News 

Jury finds that Apple has infringed on three Qualcomm patents and awards $31M to the wireless chip maker in a lawsuit that was filed in July 2017 in San Diego

“One disputed Qualcomm patent covers technology that lets a smartphone quickly connect to the internet once the device is turned on” writes Richard Nieva for cnet.com. The dispute, over Qualcomm’s patent royalties with Apple, involves billions of dollars and will be a crescendo in the tech giants’ wide-ranging legal saga.Apple violated three Qualcomm patents and should pay the chipmaker $31 million for infringing on its technology, a jury decided Friday, giving Qualcomm momentum as it heads into another legal skirmish with the iPhone maker next month. Source: cnet.com

Read More
News 

pay the chipmaker $31 million for infringing on its technology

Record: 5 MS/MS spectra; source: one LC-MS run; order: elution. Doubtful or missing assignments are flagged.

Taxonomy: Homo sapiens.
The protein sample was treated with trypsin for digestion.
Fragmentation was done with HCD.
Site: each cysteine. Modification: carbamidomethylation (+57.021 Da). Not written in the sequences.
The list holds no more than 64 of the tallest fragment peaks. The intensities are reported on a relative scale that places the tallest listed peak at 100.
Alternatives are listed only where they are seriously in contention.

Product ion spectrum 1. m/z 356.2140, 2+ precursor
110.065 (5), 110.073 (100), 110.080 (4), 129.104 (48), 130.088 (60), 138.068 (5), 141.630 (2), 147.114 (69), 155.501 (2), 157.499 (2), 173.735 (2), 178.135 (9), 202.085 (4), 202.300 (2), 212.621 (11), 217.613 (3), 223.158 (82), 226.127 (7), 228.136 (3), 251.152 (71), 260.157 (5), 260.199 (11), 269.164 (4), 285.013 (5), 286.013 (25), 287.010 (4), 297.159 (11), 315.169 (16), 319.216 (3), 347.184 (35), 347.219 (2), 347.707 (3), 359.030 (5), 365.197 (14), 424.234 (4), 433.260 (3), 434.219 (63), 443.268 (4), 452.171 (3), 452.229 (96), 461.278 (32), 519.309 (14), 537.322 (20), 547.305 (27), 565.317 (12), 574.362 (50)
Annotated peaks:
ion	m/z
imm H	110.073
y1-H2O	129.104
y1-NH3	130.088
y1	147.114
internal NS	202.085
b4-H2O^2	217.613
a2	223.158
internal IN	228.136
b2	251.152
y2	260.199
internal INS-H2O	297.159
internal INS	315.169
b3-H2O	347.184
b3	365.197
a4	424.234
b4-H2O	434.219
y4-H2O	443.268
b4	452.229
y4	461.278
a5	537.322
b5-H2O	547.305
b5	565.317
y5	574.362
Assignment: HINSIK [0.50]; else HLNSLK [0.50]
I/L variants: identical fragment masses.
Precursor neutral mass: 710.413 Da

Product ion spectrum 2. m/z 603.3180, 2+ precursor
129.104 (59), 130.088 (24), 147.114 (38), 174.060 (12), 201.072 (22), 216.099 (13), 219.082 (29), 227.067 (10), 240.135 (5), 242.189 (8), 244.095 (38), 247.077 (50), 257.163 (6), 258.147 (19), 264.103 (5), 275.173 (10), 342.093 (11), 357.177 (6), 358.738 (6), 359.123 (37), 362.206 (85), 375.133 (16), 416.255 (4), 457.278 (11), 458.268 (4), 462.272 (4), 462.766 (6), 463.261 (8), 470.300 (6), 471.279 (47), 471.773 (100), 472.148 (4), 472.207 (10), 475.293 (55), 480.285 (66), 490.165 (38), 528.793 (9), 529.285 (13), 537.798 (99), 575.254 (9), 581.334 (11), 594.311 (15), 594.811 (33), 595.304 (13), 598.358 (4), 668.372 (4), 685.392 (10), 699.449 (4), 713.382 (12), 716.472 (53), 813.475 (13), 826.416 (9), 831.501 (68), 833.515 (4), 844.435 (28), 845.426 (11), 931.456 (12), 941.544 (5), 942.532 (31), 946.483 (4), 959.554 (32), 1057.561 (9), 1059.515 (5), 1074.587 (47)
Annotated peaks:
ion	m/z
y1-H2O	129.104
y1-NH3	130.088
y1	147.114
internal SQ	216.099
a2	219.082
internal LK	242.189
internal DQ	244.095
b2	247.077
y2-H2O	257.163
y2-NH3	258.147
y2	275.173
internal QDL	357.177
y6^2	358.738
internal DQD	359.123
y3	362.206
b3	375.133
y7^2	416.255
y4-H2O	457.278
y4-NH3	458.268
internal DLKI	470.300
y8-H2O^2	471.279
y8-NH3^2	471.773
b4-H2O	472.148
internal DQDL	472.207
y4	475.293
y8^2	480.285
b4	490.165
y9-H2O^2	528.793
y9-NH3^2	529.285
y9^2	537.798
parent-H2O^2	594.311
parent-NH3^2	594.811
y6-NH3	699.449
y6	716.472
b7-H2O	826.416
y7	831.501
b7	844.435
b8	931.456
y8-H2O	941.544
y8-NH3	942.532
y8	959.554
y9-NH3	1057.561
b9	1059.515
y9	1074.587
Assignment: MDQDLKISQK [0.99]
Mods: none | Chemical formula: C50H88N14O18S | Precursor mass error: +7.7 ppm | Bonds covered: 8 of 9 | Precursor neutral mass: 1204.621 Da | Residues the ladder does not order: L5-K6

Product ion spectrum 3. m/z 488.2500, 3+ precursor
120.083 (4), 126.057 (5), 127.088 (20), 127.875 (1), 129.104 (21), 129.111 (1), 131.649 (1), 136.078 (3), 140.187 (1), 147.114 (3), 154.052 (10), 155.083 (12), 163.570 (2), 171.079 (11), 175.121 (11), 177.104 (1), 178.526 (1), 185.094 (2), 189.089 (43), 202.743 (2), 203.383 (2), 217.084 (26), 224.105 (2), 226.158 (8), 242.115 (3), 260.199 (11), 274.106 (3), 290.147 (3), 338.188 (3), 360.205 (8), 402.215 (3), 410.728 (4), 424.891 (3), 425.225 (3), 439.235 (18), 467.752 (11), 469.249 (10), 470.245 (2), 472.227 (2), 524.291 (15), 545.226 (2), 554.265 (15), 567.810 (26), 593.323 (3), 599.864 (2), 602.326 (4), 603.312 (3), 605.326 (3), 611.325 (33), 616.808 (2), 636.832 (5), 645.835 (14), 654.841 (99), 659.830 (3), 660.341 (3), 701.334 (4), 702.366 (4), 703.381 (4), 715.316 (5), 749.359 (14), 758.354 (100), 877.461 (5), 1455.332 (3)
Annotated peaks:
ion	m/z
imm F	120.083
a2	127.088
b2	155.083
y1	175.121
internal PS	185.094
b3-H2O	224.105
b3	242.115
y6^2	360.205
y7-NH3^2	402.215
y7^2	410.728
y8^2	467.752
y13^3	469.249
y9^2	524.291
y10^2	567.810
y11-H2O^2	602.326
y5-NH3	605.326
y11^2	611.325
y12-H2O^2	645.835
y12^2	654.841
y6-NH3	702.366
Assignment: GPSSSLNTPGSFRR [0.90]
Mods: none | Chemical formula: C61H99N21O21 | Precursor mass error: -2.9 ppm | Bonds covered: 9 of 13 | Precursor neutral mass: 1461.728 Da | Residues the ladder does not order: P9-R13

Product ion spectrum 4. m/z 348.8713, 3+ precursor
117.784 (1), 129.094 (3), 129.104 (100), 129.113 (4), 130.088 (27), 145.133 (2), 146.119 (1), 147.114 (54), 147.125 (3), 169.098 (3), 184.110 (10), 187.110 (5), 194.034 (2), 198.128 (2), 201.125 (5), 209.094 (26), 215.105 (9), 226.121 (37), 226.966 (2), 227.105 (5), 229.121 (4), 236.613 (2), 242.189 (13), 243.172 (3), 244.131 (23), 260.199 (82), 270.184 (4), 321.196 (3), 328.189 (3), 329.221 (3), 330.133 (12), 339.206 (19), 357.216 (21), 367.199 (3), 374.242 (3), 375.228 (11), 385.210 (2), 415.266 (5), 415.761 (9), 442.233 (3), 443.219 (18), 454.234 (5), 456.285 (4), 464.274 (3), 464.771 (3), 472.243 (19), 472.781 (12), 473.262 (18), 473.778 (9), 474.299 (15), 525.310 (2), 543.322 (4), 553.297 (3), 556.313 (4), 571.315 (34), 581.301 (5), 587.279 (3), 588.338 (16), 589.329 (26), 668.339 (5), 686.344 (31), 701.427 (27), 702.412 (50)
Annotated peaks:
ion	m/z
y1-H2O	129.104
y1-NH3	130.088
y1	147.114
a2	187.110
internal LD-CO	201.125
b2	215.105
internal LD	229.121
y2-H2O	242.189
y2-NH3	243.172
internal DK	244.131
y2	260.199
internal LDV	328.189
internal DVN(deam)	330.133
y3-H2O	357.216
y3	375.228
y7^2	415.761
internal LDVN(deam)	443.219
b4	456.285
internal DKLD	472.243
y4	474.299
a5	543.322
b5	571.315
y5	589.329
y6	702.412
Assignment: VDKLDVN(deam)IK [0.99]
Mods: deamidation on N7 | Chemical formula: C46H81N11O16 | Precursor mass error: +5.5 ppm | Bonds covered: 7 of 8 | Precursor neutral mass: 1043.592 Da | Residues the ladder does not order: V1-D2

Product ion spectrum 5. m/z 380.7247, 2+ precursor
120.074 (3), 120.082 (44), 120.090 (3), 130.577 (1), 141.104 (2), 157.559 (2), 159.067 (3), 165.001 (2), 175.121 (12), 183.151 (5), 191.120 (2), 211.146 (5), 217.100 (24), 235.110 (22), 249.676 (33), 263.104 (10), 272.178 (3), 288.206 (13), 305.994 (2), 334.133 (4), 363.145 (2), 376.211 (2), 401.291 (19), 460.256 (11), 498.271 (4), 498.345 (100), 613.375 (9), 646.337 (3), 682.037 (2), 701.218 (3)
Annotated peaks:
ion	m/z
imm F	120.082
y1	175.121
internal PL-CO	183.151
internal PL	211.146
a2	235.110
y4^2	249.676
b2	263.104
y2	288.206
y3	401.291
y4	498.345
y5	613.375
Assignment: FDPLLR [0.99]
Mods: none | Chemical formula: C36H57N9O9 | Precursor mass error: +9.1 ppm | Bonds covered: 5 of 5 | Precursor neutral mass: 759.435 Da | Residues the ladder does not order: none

“One disputed Qualcomm patent covers technology that lets a smartphone quickly connect to the internet once the device is turned on” writes Richard Nieva for cnet.com. The dispute, over Qualcomm’s patent royalties with Apple, involves billions of dollars and will be a crescendo in the tech giants’ wide-ranging legal saga.Apple violated three Qualcomm patents and should pay the chipmaker $31 million for infringing on its technology, a jury decided Thursday, giving Qualcomm momentum as it heads into another legal skirmish with the iPhone maker next month. Source: cnet.com

Read More
News 

US sues Volkswagen for ‘massive fraud’ over emissions scandal